ELKHART — Elkhart County is celebrating a resurgence in the arts in recent years, with a growing community of artists and art lovers alike.
From downtown galleries and studios to public sculpture displays, art can be seen almost everywhere. Art lovers say it’s a dramatically different landscape from what they saw decades ago.
“When I arrived here in 1981, it was sort of a crumbling infrastructure downtown,” said Brian Byrn, curator of the Midwest Museum of Modern Art in Elkhart. “When the Lerner reopened in 2007, when they named the area the ‘Arts and Entertainment District,’ I knew arts were finally coming back.”
Since that time, Elkhart County has seen a blossoming appreciation of the arts – the creation of four arts councils, regular art walks, downtown sculptures and classes. Other theaters besides the Lerner, including Goshen Theatre and Bristol Opera House, also underwent renovations to give their towns new life.
Arts on Main gallery owner Steve Gruber and other art enthusiasts led the way for artists locally.
“There is a tremendous amount of artists in this area,” Gruber said. “We have a maker heritage, because of manufacturing of tool and dye. I think it’s literally in some people’s blood.”
Artists in Goshen recognize growth in their community as well.
“It really has been a natural evolution of momentum in Goshen,” Mayor’s Arts Council Coordinator Amy Worsham said.
Having a healthy arts scene is important for a city, remarked Levon Johnson, CEO and president of the Greater Elkhart Chamber of Commerce.
“It’s one thing to speak to the business environment of a place, but this speaks to the culture of the place,” he said.
The story of art
The story of Elkhart County arts goes deeper than the past decade.
Artists like Ted Drake and Kelby Love brought national attention to Elkhart County, while historic art programs like Amish Acres and Goshen College’s Stouder Hall kept the flame alive even while arts in the area struggled.
“When I came to town at age 23, it was difficult for me to circumnavigate this cultural world,” Byrn said. “This museum was the only thing that kept me in Elkhart.”
Today, the Elkhart County Museum Association features 30 member museums and, according to Byrn, an activity for every week or weekend of the year.
In Goshen, Worsham said the founding of the Goshen Clay Artists Guild in 1998 brought about a concern for protecting and preserving local sculptures. The other guilds were founded shortly after – for photographers, painters, jewelers and woodworkers.
Byrn credited the display of over 50 life-like Seward Johnson sculptures throughout the county two years ago as part of the resurgence. Painted elk and heart statues also popped up in Elkhart in recent years along with apples and flowers of Nappanee.
“These were great projects because they united the cause and made people within Elkhart County tourists in their hometown,” Byrn said. “When you can unite these communities, each with their own unique cultures, it is a great thing.”
Local art lovers agree, the artists and their work were always there. Their challenge was to find each other.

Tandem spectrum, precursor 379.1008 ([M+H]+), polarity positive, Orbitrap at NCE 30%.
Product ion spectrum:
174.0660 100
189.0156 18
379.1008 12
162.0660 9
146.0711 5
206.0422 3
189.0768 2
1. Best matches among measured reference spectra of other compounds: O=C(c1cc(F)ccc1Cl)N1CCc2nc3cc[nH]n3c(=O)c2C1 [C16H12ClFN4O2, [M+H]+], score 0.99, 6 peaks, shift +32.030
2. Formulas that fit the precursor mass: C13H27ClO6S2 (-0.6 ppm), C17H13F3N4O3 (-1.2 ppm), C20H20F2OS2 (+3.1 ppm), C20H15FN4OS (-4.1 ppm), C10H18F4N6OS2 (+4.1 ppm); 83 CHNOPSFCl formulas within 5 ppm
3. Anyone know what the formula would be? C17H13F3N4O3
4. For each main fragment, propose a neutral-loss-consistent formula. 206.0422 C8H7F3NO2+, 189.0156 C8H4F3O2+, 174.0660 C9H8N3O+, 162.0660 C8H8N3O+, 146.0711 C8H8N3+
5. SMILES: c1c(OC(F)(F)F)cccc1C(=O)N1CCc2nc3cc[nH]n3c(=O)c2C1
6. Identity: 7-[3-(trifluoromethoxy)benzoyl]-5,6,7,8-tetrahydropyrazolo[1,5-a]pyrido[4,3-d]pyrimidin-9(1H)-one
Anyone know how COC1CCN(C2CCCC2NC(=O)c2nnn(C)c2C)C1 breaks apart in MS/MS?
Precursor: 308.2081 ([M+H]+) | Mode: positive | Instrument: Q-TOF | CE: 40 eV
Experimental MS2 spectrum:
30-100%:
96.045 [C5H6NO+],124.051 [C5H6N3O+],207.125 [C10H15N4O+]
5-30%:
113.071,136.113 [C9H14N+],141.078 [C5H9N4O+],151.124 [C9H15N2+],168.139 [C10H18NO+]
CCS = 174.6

“Now we’re starting to unite under one presence and it makes us stronger,” Byrn said. “There’s been more effort into the marketing and building of these attractions.”
Making communities vibrant
Johnson said the gathering of artists and well as the art lovers speaks to the vibrancy of Elkhart County as a whole.
“As we have people leave us, the next generation is going to have to decide if they want to support this,” Byrn said. “Vibrant Communities is saying, ‘Yes, we need all of this to make our lives better.”
Vibrant Communities, an initiative started in 2017, created the Elkhart County Arts Alliance to “help county artists and musicians become more vibrant, viable, visible and vested in the public realm, by coalescing Elkhart County art and music interests.”
“People are often unaware of those with similar interests, or do not know about available opportunities,” a Vibrant Communities update reported last month.
Such was the case for Integrated Arts LLC Studio and gallery owner Kathy Stiffney in the venue of the Painted Finch.
“I always wanted to paint,” she said. “It was probably about 15, maybe 18 years ago, that I talked to someone that was in an art group in Michigan, and I said ‘I wish I could learn to paint.’”
As a kindergarten teacher, and later a tai chi instructor, Stiffney was no stranger to teaching. But learning a new skill and taking on a new title was more difficult.
“You just have to have that little intestinal fortitude to put yourself out there and finally say the words, ‘Yes, I am an artist,’” she said. “Being willing to put myself out there, it became kind of natural to be a part of this world.”
Her studio, the Painted Finch, opened in November 2017 above the Electric Brew. There, she paints, exhibits her art, seeks out fellow artists and teaches painting.
“I think a lot of people want the experience,” she said. “It doesn’t surprise me. It’s that inner draw to be creative.”
Gruber, who also coordinates the Elkhart Art Walk, said he, too, has seen the need for art classes and galleries grow in Elkhart communities.
“When I started this place (six years ago), it was the one place in town and now there are seven art galleries in the city of Elkhart,” Gruber said. “It’s just kind of feeding on itself.”
And it’s not just about looking at a pretty picture.
“We think of ourselves beyond entertainment,” Byrn said. “We think of ourselves as helping people to understand their visual heritage and create an experience outside of their everyday lives. I think that’s true for Wellfield Botanic Gardens, Goshen Museum, Linton’s Enchanted Gardens, Bonneyville Mill. It’s all about the experience and all of these things add up to cultural impact.”
“Art is a catalyst for positive change,” Worsham said. “Art can heal, art can bring people together, art is powerful beyond words.”